Part Gil-Scott Heron, part Portishead and part The Streets, Ghostpoet’s second full-length album is an entrancing exploration of what genre-less electronic music can achieve. Whether it’s the frenetic, juke-inspired clicks on ‘MSI Musmid’, the sombre piano and boom-bap bass in ‘12 Deaf’ or the lively indie rock on ‘Plastic Bag Brain’, the ambition and variety of this album’s production is its most marked improvement on Ghostpoet’s debut, Peanut Butter Blues And Melancholy Jam.
The album’s concluding track, ‘Comatose’, encapsulates the styles and tones of what is presented in the preceding 50 minutes: a dreamscape that morphs into an agitated drum machine concoction and bursts out of its chrysalis with a cello-led flourish. Ejimiwe’s inclusion of several orchestral elements (including horns on ‘Cold Win’ and a string arrangement on ‘Meltdown’) are definite highlights, displaying a newfound mastery of how to build and release tension within each track.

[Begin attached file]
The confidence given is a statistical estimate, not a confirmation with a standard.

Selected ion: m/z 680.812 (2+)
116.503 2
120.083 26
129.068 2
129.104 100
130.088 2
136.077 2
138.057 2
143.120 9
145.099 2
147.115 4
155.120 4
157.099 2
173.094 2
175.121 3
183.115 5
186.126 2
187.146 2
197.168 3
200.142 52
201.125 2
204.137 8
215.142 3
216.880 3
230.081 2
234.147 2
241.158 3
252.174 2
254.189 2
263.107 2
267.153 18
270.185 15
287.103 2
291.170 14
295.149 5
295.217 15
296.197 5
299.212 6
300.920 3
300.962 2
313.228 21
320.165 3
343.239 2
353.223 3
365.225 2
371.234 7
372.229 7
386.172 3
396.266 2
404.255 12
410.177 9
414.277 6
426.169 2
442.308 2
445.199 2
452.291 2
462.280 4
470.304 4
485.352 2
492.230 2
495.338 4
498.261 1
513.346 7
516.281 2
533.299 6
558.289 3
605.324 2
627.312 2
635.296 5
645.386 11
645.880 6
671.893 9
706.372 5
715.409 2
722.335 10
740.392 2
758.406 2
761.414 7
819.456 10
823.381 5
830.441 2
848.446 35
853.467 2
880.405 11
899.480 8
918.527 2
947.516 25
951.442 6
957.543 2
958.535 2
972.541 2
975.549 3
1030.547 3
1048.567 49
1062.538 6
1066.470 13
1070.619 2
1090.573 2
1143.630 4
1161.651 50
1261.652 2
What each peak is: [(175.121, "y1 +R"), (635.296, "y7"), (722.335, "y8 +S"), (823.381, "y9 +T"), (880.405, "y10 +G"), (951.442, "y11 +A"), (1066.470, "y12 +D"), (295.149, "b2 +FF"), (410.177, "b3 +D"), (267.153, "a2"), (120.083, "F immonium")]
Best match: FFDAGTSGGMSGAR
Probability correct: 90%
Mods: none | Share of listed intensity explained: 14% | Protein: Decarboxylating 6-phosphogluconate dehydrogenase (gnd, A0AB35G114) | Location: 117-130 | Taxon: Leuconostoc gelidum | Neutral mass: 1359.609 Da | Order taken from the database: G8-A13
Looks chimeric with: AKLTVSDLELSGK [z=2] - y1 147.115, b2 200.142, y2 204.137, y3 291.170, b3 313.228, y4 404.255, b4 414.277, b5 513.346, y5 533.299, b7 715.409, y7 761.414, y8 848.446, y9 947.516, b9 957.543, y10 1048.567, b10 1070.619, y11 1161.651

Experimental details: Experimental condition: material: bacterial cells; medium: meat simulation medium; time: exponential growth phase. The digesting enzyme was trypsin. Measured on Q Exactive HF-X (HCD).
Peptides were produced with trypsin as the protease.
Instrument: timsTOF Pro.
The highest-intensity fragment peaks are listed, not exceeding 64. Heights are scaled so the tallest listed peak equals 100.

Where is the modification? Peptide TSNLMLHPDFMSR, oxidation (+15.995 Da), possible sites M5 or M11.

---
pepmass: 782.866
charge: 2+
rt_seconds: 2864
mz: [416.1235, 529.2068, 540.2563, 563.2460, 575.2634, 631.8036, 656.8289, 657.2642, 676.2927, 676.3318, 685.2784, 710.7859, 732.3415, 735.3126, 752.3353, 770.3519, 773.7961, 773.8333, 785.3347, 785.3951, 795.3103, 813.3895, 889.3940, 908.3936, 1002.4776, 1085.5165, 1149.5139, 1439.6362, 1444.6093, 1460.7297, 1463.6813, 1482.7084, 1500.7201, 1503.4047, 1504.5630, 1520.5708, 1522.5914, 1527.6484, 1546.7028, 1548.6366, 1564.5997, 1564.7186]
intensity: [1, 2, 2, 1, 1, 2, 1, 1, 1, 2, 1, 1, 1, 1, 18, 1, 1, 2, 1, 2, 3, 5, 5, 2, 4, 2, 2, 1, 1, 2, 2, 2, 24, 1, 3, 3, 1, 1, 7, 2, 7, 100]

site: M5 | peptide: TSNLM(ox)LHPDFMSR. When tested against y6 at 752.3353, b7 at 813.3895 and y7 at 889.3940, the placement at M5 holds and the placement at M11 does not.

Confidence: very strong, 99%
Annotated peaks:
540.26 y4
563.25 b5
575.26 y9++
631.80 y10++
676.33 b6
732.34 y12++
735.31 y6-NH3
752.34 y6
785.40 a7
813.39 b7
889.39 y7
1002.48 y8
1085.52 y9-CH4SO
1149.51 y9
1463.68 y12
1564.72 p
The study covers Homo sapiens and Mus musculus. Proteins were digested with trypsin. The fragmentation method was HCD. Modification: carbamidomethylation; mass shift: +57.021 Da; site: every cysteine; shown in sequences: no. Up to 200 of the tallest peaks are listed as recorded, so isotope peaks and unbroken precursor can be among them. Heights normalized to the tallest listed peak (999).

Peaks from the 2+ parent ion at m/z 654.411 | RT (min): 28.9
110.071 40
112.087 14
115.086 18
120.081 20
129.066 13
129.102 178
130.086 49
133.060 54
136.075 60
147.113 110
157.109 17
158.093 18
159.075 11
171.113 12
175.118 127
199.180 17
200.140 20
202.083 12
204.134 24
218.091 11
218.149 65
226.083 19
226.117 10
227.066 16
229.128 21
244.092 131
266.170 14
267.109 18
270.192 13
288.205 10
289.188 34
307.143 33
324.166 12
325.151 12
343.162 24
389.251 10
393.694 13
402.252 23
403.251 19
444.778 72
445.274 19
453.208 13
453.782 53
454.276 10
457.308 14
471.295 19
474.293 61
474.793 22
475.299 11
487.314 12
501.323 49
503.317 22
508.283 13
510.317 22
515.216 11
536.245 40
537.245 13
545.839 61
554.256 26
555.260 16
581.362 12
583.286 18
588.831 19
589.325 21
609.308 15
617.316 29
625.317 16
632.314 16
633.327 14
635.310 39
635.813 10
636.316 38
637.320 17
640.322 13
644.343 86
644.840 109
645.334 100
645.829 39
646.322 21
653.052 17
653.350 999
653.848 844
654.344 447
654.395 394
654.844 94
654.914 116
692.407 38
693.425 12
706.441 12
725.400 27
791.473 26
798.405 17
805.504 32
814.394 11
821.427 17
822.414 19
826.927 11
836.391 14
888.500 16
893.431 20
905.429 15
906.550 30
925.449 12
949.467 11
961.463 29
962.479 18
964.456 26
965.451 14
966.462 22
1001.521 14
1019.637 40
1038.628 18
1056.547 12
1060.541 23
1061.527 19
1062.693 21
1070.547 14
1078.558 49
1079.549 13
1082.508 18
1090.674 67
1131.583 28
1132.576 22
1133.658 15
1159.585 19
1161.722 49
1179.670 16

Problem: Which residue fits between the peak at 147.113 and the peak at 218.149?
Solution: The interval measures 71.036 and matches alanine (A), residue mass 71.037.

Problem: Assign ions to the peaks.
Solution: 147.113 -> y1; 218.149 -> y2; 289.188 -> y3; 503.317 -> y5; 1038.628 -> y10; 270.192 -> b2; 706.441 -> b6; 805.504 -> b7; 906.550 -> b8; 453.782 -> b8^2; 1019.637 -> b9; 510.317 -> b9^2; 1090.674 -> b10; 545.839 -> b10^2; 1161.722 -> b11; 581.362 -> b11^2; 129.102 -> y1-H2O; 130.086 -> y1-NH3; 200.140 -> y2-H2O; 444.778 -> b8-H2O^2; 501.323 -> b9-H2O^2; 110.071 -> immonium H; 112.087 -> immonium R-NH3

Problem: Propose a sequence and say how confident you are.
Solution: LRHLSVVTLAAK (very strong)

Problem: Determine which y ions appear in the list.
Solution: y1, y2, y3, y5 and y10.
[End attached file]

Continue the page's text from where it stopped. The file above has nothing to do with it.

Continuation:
Neither do Ghostpoet’s lyrics disappoint; the brooding utterances conjure up images of solitary walks through apathetic urban back-alleys at night. Unlike many of his spoken-word contemporaries, Ghostpoet’s musings never drift towards the moralising or rhetorical end of the spectrum. The artistry at work here is too intricate and articulate to contain another rant about ‘real hip-hop’. However, the album could have benefited from a wider variety in vocal delivery to match the instrumental breadth. Calling Obaro Ejimiwe a rapper would be inaccurate, but a greater interest in things like double-time flow, internal rhymes or even melody would be a boon to what can, at times, become a slightly dreary spoken performance. Nevertheless, this quibble does not seriously endanger what is ultimately a resounding and daring success.